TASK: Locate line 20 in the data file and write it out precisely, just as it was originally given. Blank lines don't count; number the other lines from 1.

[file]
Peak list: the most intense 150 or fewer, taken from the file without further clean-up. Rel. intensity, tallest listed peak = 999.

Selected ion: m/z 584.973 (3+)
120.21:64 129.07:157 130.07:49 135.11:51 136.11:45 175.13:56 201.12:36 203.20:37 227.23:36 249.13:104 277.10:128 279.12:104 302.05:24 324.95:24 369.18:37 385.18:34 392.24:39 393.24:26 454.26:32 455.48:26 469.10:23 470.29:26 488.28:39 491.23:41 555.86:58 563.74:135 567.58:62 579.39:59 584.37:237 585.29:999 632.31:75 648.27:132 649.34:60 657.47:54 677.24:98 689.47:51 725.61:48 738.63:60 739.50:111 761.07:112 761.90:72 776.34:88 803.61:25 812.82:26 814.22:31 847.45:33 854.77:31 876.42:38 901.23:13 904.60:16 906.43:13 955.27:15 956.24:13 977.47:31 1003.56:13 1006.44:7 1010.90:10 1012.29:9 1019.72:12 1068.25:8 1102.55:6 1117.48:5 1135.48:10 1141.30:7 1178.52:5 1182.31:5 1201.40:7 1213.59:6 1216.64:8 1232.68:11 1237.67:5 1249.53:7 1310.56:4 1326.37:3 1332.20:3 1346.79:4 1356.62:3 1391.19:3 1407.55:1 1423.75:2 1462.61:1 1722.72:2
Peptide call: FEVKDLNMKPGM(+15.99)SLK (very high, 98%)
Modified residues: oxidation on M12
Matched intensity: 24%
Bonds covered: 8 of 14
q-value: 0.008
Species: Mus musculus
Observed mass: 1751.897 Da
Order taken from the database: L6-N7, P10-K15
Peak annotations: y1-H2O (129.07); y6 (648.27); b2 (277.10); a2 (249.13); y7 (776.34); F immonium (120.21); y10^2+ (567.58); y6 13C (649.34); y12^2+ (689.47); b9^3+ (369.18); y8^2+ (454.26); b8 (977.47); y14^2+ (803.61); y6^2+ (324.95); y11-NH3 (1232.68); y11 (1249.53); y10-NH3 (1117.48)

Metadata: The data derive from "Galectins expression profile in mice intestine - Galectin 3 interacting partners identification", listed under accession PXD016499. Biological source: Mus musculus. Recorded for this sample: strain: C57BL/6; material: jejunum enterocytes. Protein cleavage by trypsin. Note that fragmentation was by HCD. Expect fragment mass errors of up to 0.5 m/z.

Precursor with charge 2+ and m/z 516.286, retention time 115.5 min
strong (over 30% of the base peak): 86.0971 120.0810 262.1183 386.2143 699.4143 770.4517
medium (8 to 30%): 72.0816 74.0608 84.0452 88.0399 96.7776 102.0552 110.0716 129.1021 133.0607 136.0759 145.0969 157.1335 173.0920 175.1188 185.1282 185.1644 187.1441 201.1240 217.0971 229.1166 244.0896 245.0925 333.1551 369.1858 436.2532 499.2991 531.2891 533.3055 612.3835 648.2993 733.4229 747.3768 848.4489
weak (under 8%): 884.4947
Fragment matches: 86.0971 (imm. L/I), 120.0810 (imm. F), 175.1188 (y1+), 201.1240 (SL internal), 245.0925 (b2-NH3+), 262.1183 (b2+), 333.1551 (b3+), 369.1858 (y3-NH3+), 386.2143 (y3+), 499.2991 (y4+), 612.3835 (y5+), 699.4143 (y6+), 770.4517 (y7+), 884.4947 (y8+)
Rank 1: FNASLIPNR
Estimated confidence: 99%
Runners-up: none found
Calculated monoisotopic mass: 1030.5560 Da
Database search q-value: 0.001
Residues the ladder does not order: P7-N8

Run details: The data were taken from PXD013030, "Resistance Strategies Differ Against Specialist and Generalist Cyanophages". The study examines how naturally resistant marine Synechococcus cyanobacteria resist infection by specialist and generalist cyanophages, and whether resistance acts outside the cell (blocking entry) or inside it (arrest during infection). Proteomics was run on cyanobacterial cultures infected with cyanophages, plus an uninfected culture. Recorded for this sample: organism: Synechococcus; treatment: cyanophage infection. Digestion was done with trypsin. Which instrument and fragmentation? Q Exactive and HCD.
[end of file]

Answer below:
Estimated confidence: 99%